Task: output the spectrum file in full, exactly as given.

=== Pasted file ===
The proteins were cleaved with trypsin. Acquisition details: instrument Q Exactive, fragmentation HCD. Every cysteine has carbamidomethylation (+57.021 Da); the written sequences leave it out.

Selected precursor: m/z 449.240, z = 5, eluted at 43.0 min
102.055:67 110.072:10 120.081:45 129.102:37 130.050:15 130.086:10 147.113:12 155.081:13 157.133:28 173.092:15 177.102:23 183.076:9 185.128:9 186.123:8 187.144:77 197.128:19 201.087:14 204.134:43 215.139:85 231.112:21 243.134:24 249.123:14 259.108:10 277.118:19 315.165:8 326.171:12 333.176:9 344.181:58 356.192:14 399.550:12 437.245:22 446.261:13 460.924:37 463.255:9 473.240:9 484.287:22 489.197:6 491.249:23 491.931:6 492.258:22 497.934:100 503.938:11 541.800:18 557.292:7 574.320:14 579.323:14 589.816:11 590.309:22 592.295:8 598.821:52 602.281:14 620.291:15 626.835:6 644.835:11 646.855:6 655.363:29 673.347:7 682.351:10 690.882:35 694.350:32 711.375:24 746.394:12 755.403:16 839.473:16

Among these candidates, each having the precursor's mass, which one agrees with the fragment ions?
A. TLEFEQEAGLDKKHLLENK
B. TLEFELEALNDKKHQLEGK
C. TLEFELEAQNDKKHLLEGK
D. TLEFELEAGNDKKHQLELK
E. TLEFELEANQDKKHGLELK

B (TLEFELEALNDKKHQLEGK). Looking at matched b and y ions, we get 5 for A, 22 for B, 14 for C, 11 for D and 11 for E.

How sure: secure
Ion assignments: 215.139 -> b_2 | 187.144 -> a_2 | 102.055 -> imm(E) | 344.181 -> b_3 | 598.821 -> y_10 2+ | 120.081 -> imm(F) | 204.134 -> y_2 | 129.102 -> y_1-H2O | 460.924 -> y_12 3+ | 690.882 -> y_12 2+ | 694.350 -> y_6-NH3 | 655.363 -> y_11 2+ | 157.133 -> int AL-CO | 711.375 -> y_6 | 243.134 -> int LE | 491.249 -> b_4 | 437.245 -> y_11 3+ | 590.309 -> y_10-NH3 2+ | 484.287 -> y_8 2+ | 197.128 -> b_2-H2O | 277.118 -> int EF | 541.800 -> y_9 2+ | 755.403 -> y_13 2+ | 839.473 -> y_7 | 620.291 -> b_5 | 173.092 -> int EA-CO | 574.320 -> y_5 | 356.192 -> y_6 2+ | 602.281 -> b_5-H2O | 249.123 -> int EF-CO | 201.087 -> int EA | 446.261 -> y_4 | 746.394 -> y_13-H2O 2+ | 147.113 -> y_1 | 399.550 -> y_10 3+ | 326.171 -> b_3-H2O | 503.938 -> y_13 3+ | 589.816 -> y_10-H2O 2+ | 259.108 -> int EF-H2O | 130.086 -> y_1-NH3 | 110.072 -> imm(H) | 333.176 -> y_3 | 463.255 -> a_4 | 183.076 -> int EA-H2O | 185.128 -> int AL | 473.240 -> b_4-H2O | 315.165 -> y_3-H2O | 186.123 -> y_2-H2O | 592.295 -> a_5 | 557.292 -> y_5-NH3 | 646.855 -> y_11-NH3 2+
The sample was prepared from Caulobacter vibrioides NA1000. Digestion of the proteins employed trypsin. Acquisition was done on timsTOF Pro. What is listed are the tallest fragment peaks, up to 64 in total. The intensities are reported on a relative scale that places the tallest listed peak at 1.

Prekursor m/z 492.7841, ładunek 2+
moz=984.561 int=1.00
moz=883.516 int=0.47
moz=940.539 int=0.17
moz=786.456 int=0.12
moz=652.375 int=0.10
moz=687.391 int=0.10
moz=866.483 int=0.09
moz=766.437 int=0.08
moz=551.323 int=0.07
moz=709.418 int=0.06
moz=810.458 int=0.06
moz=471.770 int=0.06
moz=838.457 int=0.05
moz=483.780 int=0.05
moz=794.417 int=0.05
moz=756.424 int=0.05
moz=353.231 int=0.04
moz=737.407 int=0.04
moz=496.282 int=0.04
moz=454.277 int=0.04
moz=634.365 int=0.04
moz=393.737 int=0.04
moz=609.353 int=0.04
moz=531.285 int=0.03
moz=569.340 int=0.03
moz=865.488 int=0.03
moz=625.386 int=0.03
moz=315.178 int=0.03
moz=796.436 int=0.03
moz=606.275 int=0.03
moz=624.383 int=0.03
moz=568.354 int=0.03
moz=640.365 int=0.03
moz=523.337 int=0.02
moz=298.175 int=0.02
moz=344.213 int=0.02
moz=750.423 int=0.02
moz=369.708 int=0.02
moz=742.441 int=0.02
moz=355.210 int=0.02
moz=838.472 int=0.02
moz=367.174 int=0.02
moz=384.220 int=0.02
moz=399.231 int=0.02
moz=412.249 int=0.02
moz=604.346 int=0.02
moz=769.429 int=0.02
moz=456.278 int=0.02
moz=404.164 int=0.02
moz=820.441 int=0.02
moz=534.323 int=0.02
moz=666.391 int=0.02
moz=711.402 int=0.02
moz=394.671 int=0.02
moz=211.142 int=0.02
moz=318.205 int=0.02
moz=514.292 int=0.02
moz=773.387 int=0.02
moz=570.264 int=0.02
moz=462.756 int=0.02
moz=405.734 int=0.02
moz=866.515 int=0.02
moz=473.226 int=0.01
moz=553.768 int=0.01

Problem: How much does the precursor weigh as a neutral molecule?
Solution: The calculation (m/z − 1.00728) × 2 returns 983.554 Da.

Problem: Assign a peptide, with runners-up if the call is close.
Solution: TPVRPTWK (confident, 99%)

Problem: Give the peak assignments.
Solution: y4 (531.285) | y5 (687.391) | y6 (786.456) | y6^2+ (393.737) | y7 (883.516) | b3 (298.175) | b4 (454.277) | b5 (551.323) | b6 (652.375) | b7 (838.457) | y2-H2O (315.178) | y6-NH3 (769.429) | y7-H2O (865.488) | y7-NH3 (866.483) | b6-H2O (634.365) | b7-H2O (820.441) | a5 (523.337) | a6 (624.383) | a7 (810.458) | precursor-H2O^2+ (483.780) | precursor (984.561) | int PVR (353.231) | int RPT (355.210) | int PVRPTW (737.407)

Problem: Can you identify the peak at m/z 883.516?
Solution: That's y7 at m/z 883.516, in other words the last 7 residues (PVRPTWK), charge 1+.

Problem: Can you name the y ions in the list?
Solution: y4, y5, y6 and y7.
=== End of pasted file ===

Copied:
The proteins were cleaved with trypsin. Acquisition details: instrument Q Exactive, fragmentation HCD. Every cysteine has carbamidomethylation (+57.021 Da); the written sequences leave it out.

Selected precursor: m/z 449.240, z = 5, eluted at 43.0 min
102.055:67 110.072:10 120.081:45 129.102:37 130.050:15 130.086:10 147.113:12 155.081:13 157.133:28 173.092:15 177.102:23 183.076:9 185.128:9 186.123:8 187.144:77 197.128:19 201.087:14 204.134:43 215.139:85 231.112:21 243.134:24 249.123:14 259.108:10 277.118:19 315.165:8 326.171:12 333.176:9 344.181:58 356.192:14 399.550:12 437.245:22 446.261:13 460.924:37 463.255:9 473.240:9 484.287:22 489.197:6 491.249:23 491.931:6 492.258:22 497.934:100 503.938:11 541.800:18 557.292:7 574.320:14 579.323:14 589.816:11 590.309:22 592.295:8 598.821:52 602.281:14 620.291:15 626.835:6 644.835:11 646.855:6 655.363:29 673.347:7 682.351:10 690.882:35 694.350:32 711.375:24 746.394:12 755.403:16 839.473:16

Among these candidates, each having the precursor's mass, which one agrees with the fragment ions?
A. TLEFEQEAGLDKKHLLENK
B. TLEFELEALNDKKHQLEGK
C. TLEFELEAQNDKKHLLEGK
D. TLEFELEAGNDKKHQLELK
E. TLEFELEANQDKKHGLELK

B (TLEFELEALNDKKHQLEGK). Looking at matched b and y ions, we get 5 for A, 22 for B, 14 for C, 11 for D and 11 for E.

How sure: secure
Ion assignments: 215.139 -> b_2 | 187.144 -> a_2 | 102.055 -> imm(E) | 344.181 -> b_3 | 598.821 -> y_10 2+ | 120.081 -> imm(F) | 204.134 -> y_2 | 129.102 -> y_1-H2O | 460.924 -> y_12 3+ | 690.882 -> y_12 2+ | 694.350 -> y_6-NH3 | 655.363 -> y_11 2+ | 157.133 -> int AL-CO | 711.375 -> y_6 | 243.134 -> int LE | 491.249 -> b_4 | 437.245 -> y_11 3+ | 590.309 -> y_10-NH3 2+ | 484.287 -> y_8 2+ | 197.128 -> b_2-H2O | 277.118 -> int EF | 541.800 -> y_9 2+ | 755.403 -> y_13 2+ | 839.473 -> y_7 | 620.291 -> b_5 | 173.092 -> int EA-CO | 574.320 -> y_5 | 356.192 -> y_6 2+ | 602.281 -> b_5-H2O | 249.123 -> int EF-CO | 201.087 -> int EA | 446.261 -> y_4 | 746.394 -> y_13-H2O 2+ | 147.113 -> y_1 | 399.550 -> y_10 3+ | 326.171 -> b_3-H2O | 503.938 -> y_13 3+ | 589.816 -> y_10-H2O 2+ | 259.108 -> int EF-H2O | 130.086 -> y_1-NH3 | 110.072 -> imm(H) | 333.176 -> y_3 | 463.255 -> a_4 | 183.076 -> int EA-H2O | 185.128 -> int AL | 473.240 -> b_4-H2O | 315.165 -> y_3-H2O | 186.123 -> y_2-H2O | 592.295 -> a_5 | 557.292 -> y_5-NH3 | 646.855 -> y_11-NH3 2+
The sample was prepared from Caulobacter vibrioides NA1000. Digestion of the proteins employed trypsin. Acquisition was done on timsTOF Pro. What is listed are the tallest fragment peaks, up to 64 in total. The intensities are reported on a relative scale that places the tallest listed peak at 1.

Prekursor m/z 492.7841, ładunek 2+
moz=984.561 int=1.00
moz=883.516 int=0.47
moz=940.539 int=0.17
moz=786.456 int=0.12
moz=652.375 int=0.10
moz=687.391 int=0.10
moz=866.483 int=0.09
moz=766.437 int=0.08
moz=551.323 int=0.07
moz=709.418 int=0.06
moz=810.458 int=0.06
moz=471.770 int=0.06
moz=838.457 int=0.05
moz=483.780 int=0.05
moz=794.417 int=0.05
moz=756.424 int=0.05
moz=353.231 int=0.04
moz=737.407 int=0.04
moz=496.282 int=0.04
moz=454.277 int=0.04
moz=634.365 int=0.04
moz=393.737 int=0.04
moz=609.353 int=0.04
moz=531.285 int=0.03
moz=569.340 int=0.03
moz=865.488 int=0.03
moz=625.386 int=0.03
moz=315.178 int=0.03
moz=796.436 int=0.03
moz=606.275 int=0.03
moz=624.383 int=0.03
moz=568.354 int=0.03
moz=640.365 int=0.03
moz=523.337 int=0.02
moz=298.175 int=0.02
moz=344.213 int=0.02
moz=750.423 int=0.02
moz=369.708 int=0.02
moz=742.441 int=0.02
moz=355.210 int=0.02
moz=838.472 int=0.02
moz=367.174 int=0.02
moz=384.220 int=0.02
moz=399.231 int=0.02
moz=412.249 int=0.02
moz=604.346 int=0.02
moz=769.429 int=0.02
moz=456.278 int=0.02
moz=404.164 int=0.02
moz=820.441 int=0.02
moz=534.323 int=0.02
moz=666.391 int=0.02
moz=711.402 int=0.02
moz=394.671 int=0.02
moz=211.142 int=0.02
moz=318.205 int=0.02
moz=514.292 int=0.02
moz=773.387 int=0.02
moz=570.264 int=0.02
moz=462.756 int=0.02
moz=405.734 int=0.02
moz=866.515 int=0.02
moz=473.226 int=0.01
moz=553.768 int=0.01

Problem: How much does the precursor weigh as a neutral molecule?
Solution: The calculation (m/z − 1.00728) × 2 returns 983.554 Da.

Problem: Assign a peptide, with runners-up if the call is close.
Solution: TPVRPTWK (confident, 99%)

Problem: Give the peak assignments.
Solution: y4 (531.285) | y5 (687.391) | y6 (786.456) | y6^2+ (393.737) | y7 (883.516) | b3 (298.175) | b4 (454.277) | b5 (551.323) | b6 (652.375) | b7 (838.457) | y2-H2O (315.178) | y6-NH3 (769.429) | y7-H2O (865.488) | y7-NH3 (866.483) | b6-H2O (634.365) | b7-H2O (820.441) | a5 (523.337) | a6 (624.383) | a7 (810.458) | precursor-H2O^2+ (483.780) | precursor (984.561) | int PVR (353.231) | int RPT (355.210) | int PVRPTW (737.407)

Problem: Can you identify the peak at m/z 883.516?
Solution: That's y7 at m/z 883.516, in other words the last 7 residues (PVRPTWK), charge 1+.

Problem: Can you name the y ions in the list?
Solution: y4, y5, y6 and y7.